I used to have a list of things I’d like in a partner and I can remember my friends and family making me feel like a crazy person. They felt like I shouldn’t stick to the list because I could miss out on a great person.
I stopped sticking firmly to my list and began dating “not my type” guys and I regret not sticking to my list. However, I can say that at least I gained a lot of different experiences from each person I met and I learned a lot about what I don’t want in a partner.
So that’s something.
Even with the weird and tragic times of dating, I wouldn’t change any of it because those experiences shaped who I am today.
Here are just a few things I learned from my previous relationships in no particular order.
Being honest is better than being nice
One of my flaws is that I’m too honest sometimes. I’ve tried softening my approach but sometimes people need to hear the truth as it stands.
I’ve learned that catering to your partner because you want to seem like a nice girlfriend isn’t healthy. It could also cause unwanted resentment from both sides.
If your partner wants you to do something you aren’t comfortable with, say no, and don’t adjust your stance on the matter.
Also, you should be comfortable enough in your relationship that you can be honest with your partner about anything. The last person I dated was the type of person I could say anything to and he wouldn’t get upset.
We could talk about anything, including politics, and it never ended in an argument. We respected who we were as individuals and enjoyed sharing our experiences.
For the first time in a long time, I didn’t have to filter my conversation which felt wonderful. Honest communication is critical in a relationship.
If you can’t talk with the person you’re dating in an open and honest manner, dating them is pointless.
Every relationship has its own rules
I’ve learned that the way one couple handles their relationship doesn’t necessarily work for mine. Dating standards are different for everyone which is why it is best to date someone who’s compatible with your dating lifestyle.
People judge others all the time about how they choose to live their romantic lives but I say to each their own. There were times when I was completely open to an open relationship, and other times when I was fully ready to be exclusive.
To those outside of my relationships, they couldn’t understand. But that’s the point, I wasn’t dating the people outside of my relationship. Their logic didn’t matter.
However you choose to manage your relationship with your partner, the important factor is that both of you are comfortable. That’s it.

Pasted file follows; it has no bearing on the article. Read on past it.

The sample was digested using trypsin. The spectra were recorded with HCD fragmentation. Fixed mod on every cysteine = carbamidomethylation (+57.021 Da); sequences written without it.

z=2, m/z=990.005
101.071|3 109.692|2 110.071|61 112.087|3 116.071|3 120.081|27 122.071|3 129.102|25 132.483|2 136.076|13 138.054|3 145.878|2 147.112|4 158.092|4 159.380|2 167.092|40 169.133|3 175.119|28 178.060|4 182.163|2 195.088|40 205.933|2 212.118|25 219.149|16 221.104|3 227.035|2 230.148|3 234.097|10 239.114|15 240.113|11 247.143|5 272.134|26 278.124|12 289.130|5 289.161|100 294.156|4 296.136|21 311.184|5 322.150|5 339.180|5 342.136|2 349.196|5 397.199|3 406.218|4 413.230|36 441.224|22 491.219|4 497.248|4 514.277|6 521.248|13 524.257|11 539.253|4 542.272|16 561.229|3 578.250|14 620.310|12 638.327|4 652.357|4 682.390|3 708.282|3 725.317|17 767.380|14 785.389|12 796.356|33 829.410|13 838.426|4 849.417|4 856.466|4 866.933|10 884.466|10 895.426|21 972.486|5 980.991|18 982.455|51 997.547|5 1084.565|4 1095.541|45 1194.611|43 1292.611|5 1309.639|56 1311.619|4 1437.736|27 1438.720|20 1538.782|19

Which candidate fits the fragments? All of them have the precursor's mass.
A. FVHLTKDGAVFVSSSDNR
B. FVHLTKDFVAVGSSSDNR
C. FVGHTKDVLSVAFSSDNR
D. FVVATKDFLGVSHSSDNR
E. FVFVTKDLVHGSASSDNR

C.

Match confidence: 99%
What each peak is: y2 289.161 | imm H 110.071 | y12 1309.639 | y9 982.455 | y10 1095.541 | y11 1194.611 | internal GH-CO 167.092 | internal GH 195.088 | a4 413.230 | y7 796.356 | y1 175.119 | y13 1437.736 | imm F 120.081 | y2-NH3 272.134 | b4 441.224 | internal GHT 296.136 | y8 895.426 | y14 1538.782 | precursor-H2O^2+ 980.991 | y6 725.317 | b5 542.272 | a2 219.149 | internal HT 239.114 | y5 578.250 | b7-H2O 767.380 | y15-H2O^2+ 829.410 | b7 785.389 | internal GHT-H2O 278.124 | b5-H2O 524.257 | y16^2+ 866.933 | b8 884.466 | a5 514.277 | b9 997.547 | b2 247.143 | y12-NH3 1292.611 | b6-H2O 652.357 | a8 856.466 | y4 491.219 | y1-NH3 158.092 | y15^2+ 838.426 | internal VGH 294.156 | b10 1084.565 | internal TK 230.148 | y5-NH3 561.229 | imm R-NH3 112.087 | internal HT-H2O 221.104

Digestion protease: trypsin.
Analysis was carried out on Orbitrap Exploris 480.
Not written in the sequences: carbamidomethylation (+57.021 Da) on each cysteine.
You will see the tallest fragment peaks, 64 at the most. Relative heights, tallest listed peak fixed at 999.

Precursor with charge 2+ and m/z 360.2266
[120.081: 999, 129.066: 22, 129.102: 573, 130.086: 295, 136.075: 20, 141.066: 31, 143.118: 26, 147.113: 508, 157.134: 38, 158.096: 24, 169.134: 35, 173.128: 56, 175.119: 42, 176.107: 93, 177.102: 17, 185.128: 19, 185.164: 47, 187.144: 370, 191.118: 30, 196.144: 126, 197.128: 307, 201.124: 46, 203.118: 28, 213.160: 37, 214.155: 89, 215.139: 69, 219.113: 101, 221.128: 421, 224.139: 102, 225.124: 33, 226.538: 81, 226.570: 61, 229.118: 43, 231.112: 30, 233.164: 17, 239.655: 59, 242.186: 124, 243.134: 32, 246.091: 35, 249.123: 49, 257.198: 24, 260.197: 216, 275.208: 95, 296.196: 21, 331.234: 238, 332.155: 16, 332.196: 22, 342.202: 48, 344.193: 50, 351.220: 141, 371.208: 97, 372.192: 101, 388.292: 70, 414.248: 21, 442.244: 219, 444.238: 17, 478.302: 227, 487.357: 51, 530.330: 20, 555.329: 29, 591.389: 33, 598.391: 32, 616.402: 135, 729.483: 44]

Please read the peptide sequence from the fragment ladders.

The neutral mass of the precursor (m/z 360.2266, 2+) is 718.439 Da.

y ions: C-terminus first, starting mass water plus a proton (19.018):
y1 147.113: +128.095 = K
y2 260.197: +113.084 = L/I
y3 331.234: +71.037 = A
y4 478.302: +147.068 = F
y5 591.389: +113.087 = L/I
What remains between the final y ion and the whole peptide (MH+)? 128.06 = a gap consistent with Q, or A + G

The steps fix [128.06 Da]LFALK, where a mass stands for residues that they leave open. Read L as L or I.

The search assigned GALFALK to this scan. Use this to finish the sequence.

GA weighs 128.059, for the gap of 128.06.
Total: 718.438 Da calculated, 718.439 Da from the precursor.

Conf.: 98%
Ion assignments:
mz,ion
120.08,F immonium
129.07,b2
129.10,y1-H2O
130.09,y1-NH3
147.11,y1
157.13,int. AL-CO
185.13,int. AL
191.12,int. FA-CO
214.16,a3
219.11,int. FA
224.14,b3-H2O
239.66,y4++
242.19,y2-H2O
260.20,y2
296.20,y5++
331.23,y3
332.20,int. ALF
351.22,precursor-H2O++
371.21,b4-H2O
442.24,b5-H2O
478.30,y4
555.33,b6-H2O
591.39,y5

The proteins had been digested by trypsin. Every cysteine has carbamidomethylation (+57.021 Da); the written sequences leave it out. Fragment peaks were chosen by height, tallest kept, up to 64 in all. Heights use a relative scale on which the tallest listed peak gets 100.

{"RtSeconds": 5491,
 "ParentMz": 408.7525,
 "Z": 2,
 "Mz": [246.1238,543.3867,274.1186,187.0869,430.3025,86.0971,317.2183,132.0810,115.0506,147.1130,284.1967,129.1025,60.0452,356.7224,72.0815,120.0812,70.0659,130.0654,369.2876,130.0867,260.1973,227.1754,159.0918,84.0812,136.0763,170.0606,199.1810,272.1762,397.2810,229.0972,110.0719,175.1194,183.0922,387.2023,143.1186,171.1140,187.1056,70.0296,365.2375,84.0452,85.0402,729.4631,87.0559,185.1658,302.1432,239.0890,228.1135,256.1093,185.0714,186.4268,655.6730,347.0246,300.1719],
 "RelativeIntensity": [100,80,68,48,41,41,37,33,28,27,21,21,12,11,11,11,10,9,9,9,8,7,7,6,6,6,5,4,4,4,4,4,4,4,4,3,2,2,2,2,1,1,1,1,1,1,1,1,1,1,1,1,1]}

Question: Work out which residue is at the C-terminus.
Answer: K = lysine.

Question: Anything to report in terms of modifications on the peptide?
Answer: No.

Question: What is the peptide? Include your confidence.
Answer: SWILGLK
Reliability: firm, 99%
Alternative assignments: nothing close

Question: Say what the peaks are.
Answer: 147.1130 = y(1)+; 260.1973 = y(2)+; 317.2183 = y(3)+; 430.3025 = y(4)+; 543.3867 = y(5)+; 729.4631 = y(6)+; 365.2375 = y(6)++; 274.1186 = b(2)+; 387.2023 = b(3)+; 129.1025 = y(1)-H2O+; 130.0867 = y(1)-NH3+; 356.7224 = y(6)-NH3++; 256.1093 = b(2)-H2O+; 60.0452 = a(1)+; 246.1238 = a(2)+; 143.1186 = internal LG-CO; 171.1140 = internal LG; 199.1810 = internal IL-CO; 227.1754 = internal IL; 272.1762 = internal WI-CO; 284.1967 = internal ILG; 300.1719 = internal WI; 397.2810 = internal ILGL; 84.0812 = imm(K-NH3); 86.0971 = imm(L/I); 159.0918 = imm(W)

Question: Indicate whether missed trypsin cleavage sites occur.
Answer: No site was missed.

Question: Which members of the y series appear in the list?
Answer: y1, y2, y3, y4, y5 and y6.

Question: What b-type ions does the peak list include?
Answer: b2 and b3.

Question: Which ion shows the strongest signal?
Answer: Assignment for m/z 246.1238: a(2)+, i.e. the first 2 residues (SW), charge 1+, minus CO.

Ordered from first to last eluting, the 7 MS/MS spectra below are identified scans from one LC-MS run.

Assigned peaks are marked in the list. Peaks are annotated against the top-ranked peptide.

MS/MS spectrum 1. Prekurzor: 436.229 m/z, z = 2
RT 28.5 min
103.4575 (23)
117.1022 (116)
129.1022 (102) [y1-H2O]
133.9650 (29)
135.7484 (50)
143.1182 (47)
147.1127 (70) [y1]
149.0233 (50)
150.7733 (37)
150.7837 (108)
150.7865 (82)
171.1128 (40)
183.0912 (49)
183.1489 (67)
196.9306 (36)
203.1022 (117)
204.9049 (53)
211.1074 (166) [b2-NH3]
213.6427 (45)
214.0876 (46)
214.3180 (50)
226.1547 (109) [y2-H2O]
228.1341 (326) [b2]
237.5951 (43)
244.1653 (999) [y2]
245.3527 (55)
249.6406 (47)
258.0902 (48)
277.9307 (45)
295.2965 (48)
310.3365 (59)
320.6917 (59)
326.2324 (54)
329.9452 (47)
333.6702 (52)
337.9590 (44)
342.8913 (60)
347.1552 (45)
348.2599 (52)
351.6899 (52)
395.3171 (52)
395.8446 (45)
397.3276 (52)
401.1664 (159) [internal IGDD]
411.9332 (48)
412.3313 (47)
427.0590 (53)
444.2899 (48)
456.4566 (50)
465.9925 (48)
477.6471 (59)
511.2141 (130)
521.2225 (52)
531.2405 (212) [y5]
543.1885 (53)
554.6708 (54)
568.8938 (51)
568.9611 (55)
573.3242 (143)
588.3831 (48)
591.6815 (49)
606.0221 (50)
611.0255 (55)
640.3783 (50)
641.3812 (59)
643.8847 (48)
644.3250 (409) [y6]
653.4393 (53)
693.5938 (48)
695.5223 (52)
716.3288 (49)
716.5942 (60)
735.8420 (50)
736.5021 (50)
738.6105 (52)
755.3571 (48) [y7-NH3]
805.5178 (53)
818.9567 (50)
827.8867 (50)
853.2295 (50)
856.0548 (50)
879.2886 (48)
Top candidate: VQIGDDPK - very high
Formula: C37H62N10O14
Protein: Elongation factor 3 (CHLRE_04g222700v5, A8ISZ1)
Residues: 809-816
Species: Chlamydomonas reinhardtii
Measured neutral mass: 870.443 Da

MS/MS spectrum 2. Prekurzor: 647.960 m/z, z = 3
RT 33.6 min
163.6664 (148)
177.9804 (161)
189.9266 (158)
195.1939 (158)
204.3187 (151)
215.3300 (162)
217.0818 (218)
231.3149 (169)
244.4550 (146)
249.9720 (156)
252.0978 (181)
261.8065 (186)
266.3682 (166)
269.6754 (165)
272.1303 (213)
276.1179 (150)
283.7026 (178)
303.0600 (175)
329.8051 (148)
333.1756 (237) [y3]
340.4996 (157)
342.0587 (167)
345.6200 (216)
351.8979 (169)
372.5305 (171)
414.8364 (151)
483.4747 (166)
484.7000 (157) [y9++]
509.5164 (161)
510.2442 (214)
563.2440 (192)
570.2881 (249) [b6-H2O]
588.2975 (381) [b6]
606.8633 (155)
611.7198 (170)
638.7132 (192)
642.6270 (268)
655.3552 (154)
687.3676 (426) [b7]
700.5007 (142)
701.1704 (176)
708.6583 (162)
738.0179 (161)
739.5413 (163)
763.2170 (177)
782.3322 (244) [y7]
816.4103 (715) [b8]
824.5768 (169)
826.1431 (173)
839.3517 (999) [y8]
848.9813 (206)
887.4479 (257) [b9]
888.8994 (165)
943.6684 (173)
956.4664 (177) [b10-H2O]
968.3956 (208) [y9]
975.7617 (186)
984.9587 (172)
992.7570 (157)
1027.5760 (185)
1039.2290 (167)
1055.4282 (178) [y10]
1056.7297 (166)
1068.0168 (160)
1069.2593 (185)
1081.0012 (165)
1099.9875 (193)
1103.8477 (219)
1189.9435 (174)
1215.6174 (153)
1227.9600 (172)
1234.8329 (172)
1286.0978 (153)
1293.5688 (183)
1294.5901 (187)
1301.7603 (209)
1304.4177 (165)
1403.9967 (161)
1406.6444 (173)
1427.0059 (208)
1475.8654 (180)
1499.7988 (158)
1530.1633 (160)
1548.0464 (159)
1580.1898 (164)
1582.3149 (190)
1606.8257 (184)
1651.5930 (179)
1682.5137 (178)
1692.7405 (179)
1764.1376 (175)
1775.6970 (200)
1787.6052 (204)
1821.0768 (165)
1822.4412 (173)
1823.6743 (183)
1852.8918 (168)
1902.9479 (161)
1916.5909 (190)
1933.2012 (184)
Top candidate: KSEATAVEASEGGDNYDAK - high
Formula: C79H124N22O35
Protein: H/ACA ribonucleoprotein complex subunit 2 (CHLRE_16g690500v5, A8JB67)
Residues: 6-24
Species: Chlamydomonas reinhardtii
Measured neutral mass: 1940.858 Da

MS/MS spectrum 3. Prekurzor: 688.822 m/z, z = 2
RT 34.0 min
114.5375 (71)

Keep your business to yourself
The whole Will and Jada situation earlier this year was disappointing.
My mom used to tell us all the time that “What goes on in this family, stays in this family”. I like to use that rule in my relationships as well. If there’s a problem, it isn’t for everyone to know.
The only people who should work on solving an issue within your relationship are you and your partner. What I found is that eliciting the advice of your friends or family will bring unwanted results.
Yes, at first the advice you get might be helpful. Over time, though, you’ll start to realize that some people feel as though they have a personal stake in your relationship.
They’ll start arbitrarily checking in to see what’s going on and will expect answers. No one needs to know what is going on in your relationship.
There's a fine line between having a simple girl talk to having a full on meeting about what you should and shouldn’t do with your partner.
If you find yourself unable to handle things within your relationship without bringing other people into the mix, it could be a sign that you aren’t ready to be in an adult relationship.
Looks are important but a person’s character is the most important
Being attracted to your partner is important but it’s isn’t the most essential part of picking a partner. You can look good on the outside but have a terrible attitude or be a terrible person overall, and that kills your good looks.
When choosing a partner try to go deeper than how they look. Observe how they treat others, how they conduct their business, how they treat you in general, before deciding they are perfect for you.
Once I went on a date with a guy who was rude to the waitstaff. His attitude was way over the top and I knew right then I wasn’t sticking around.
I couldn’t understand why someone would be rude to someone serving them food. It wasn't for me to understand; I just knew his looks weren't enough to justify his terrible behavior.